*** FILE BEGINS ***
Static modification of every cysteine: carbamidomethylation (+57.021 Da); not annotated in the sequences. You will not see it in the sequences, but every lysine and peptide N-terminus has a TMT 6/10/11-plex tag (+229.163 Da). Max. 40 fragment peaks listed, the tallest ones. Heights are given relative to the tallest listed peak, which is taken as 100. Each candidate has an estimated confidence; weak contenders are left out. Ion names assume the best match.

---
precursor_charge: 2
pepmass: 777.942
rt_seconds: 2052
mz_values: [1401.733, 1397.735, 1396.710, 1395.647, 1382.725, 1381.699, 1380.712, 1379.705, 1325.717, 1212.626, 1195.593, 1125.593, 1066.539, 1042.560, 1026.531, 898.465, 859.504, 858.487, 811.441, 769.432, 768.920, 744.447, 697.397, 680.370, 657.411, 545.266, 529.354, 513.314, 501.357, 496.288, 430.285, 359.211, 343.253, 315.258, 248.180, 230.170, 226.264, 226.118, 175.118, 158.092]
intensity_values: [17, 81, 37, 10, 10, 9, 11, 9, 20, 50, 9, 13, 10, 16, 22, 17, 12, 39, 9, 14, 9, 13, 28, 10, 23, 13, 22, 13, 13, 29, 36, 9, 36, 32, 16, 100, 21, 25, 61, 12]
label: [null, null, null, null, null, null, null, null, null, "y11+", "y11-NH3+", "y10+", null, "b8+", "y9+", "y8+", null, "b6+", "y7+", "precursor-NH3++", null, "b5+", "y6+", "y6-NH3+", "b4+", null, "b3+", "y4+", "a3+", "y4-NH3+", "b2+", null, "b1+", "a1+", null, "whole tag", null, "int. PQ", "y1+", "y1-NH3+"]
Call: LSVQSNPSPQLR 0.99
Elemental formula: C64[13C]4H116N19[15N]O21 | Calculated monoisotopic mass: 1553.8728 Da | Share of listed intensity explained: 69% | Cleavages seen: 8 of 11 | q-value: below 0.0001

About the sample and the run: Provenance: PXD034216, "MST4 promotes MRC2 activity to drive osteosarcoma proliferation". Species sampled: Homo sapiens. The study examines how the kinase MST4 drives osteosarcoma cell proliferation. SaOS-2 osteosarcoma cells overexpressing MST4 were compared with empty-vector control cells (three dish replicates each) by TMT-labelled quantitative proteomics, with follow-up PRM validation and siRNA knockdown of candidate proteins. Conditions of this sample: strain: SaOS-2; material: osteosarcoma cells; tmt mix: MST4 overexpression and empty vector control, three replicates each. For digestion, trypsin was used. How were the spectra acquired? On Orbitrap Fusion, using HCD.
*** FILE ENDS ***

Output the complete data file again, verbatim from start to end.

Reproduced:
Static modification of every cysteine: carbamidomethylation (+57.021 Da); not annotated in the sequences. You will not see it in the sequences, but every lysine and peptide N-terminus has a TMT 6/10/11-plex tag (+229.163 Da). Max. 40 fragment peaks listed, the tallest ones. Heights are given relative to the tallest listed peak, which is taken as 100. Each candidate has an estimated confidence; weak contenders are left out. Ion names assume the best match.

---
precursor_charge: 2
pepmass: 777.942
rt_seconds: 2052
mz_values: [1401.733, 1397.735, 1396.710, 1395.647, 1382.725, 1381.699, 1380.712, 1379.705, 1325.717, 1212.626, 1195.593, 1125.593, 1066.539, 1042.560, 1026.531, 898.465, 859.504, 858.487, 811.441, 769.432, 768.920, 744.447, 697.397, 680.370, 657.411, 545.266, 529.354, 513.314, 501.357, 496.288, 430.285, 359.211, 343.253, 315.258, 248.180, 230.170, 226.264, 226.118, 175.118, 158.092]
intensity_values: [17, 81, 37, 10, 10, 9, 11, 9, 20, 50, 9, 13, 10, 16, 22, 17, 12, 39, 9, 14, 9, 13, 28, 10, 23, 13, 22, 13, 13, 29, 36, 9, 36, 32, 16, 100, 21, 25, 61, 12]
label: [null, null, null, null, null, null, null, null, null, "y11+", "y11-NH3+", "y10+", null, "b8+", "y9+", "y8+", null, "b6+", "y7+", "precursor-NH3++", null, "b5+", "y6+", "y6-NH3+", "b4+", null, "b3+", "y4+", "a3+", "y4-NH3+", "b2+", null, "b1+", "a1+", null, "whole tag", null, "int. PQ", "y1+", "y1-NH3+"]
Call: LSVQSNPSPQLR 0.99
Elemental formula: C64[13C]4H116N19[15N]O21 | Calculated monoisotopic mass: 1553.8728 Da | Share of listed intensity explained: 69% | Cleavages seen: 8 of 11 | q-value: below 0.0001

About the sample and the run: Provenance: PXD034216, "MST4 promotes MRC2 activity to drive osteosarcoma proliferation". Species sampled: Homo sapiens. The study examines how the kinase MST4 drives osteosarcoma cell proliferation. SaOS-2 osteosarcoma cells overexpressing MST4 were compared with empty-vector control cells (three dish replicates each) by TMT-labelled quantitative proteomics, with follow-up PRM validation and siRNA knockdown of candidate proteins. Conditions of this sample: strain: SaOS-2; material: osteosarcoma cells; tmt mix: MST4 overexpression and empty vector control, three replicates each. For digestion, trypsin was used. How were the spectra acquired? On Orbitrap Fusion, using HCD.